After failing to convince Herbert gently, or telling him straight, Edith took to walking out with other men. Herbert was reduced to ear-wigging her parents about their daughter’s damnation. The Houghtons drank a lake of tea over many jaded hours with the incessant young man. When Edith left Connor’s Hotel for the Westbrook in Broadmeadow to be closer to home, Herbert Ashman was there on her first night, drinking furtively in a corner ingle.
Herbert’s stalking also focused attention on Edith’s public reputation as an attention seeking floozy. Her death in the local paper euphemistically noted she was not what might be called a reserved girl. Some blamed her wildness on her parents, while others saw her death as proof of the moral degradation caused by motion pictures.
Saturday afternoon 25 July 1914
The Broadmeadow Showground was decked out in bunting, roped fencing and carnival rides for the French aviator Maurice Guillaux. The current holder of the Pommery Cup (awarded twice a year to the airman or airwoman who flew the greatest distance in one day) was in the city for a one off aerobatic performance in ‘the looper’, his dragon-fly-like, Bleriot XI.
Guillaux produced an amazing and deft exhibition of aerobatics in his two forty minute displays that Saturday afternoon, his perpendicular dives being particularly thrilling. He inspected local medical corps and autographed cards. Local school choirs and the Band of the 16 Regiment filled the afternoon with International airs. Guillaux later told locals that during his second flight he reached ‘cloudland’ at eleven thousand feet, and felt confident enough to fly directly to Sydney, before remembering the Newcastle Agricultural Society had arranged a smoking concert in his honour for that evening.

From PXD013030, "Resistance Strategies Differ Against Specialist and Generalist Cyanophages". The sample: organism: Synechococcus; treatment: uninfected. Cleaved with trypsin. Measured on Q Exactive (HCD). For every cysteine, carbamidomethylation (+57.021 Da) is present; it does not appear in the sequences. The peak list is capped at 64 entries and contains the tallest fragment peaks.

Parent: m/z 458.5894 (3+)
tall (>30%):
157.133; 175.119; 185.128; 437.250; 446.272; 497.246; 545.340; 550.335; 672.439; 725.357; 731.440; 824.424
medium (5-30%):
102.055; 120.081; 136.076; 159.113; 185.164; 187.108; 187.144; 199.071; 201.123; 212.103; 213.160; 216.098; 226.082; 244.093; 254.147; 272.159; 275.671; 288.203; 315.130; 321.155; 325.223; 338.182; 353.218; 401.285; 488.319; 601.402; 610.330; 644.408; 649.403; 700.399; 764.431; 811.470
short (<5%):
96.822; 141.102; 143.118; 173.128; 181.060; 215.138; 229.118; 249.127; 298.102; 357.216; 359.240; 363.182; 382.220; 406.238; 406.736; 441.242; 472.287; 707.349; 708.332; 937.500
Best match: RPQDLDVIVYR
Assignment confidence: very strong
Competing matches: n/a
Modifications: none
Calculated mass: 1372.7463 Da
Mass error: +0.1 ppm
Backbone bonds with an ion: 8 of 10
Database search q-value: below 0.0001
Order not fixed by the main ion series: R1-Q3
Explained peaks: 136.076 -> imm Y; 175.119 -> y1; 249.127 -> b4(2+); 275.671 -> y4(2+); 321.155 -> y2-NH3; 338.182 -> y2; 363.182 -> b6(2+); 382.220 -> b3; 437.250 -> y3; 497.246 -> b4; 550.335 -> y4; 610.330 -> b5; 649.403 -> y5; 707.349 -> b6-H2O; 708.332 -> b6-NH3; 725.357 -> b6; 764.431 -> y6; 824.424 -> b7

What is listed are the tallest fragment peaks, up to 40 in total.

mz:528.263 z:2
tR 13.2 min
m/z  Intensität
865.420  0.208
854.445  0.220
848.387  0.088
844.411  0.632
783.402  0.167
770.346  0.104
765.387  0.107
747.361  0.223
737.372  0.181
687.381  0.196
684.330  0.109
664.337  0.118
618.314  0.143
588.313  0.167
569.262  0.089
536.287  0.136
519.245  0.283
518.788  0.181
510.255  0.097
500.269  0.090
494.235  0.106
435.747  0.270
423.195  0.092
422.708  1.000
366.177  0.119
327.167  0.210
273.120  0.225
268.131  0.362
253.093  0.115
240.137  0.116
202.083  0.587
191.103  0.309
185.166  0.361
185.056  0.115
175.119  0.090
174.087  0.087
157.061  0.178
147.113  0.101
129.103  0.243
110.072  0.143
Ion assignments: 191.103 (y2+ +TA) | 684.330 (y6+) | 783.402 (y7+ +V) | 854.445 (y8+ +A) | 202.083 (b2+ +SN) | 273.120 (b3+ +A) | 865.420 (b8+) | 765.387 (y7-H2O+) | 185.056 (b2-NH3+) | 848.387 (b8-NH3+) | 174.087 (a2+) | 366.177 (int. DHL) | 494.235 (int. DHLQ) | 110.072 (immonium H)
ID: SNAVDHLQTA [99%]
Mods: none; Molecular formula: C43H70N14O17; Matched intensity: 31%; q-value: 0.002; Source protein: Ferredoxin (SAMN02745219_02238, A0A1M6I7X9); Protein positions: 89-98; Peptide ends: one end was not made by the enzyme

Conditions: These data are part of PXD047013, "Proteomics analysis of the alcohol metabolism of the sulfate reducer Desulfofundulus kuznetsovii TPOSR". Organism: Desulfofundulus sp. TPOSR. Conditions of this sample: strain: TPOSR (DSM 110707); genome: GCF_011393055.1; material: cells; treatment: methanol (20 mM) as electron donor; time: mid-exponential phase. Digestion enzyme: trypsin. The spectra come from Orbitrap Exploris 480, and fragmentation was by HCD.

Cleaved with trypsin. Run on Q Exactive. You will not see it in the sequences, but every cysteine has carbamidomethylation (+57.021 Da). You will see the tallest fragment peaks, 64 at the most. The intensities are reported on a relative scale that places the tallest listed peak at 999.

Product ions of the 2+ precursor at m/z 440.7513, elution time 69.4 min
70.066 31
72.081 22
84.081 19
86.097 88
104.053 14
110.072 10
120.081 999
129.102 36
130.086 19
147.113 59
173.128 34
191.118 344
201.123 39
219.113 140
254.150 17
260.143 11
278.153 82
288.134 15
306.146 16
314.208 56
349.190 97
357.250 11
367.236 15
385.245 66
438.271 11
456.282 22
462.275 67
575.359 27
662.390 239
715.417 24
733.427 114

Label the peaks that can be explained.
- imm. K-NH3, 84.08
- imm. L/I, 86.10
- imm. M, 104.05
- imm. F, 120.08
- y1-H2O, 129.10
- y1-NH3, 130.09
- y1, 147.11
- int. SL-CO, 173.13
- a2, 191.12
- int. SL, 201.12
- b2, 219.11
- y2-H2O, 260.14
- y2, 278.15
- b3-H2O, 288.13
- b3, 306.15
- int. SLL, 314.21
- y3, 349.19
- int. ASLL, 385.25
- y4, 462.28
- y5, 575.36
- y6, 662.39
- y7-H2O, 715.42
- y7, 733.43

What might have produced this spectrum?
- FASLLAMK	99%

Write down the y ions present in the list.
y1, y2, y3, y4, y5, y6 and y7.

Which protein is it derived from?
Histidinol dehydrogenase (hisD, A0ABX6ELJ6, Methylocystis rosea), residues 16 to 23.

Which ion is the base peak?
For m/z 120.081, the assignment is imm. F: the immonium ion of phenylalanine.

Edith paid her shilling to see the second flight after arriving late from Greta – where she’d been visiting her sister since the Thursday. She left before Guillaux landed to avoid the departing crowd gridlock and found Herbert Ashman waiting at the main gates. After a tetchy conversation Edith agreed to meet him at the Broadmeadow tram shed between 7 and 7.25 that evening –– he had bought tickets for them both and his three sisters to see Jane Eyre; One of the Rabble; The Auto Race and Stormy Love Affairs (from the popular romantic comedy series ‘Mable’ Edith loved so much). There were also Two Keystone comedies ‘to dispel all business cares and family worries’. Edith convinced her disagreeing mother not to worry about meeting the foolish boy. She had been too tired to argue with Herbert, and besides, she liked his sisters, who understood their silly brother. She would be straight home after the moving pictures.